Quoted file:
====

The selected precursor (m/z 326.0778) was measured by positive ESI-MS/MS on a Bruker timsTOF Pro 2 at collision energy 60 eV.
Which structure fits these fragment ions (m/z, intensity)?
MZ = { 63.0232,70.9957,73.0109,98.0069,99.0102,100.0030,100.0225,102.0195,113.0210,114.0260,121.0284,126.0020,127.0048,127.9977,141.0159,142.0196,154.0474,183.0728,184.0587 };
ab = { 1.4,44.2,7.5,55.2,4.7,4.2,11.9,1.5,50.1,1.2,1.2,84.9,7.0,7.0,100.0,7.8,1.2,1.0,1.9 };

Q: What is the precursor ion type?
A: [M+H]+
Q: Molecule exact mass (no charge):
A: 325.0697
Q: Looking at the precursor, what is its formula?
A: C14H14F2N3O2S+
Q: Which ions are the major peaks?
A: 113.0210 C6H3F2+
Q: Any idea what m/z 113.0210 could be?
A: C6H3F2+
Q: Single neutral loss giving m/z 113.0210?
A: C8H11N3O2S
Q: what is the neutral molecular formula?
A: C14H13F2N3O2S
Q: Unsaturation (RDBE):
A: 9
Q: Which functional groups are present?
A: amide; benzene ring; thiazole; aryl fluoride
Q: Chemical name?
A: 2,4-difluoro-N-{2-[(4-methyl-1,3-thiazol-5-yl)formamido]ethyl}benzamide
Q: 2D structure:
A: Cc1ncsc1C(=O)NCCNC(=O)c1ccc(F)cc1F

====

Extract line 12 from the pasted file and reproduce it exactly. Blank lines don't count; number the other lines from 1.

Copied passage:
A: 113.0210 C6H3F2+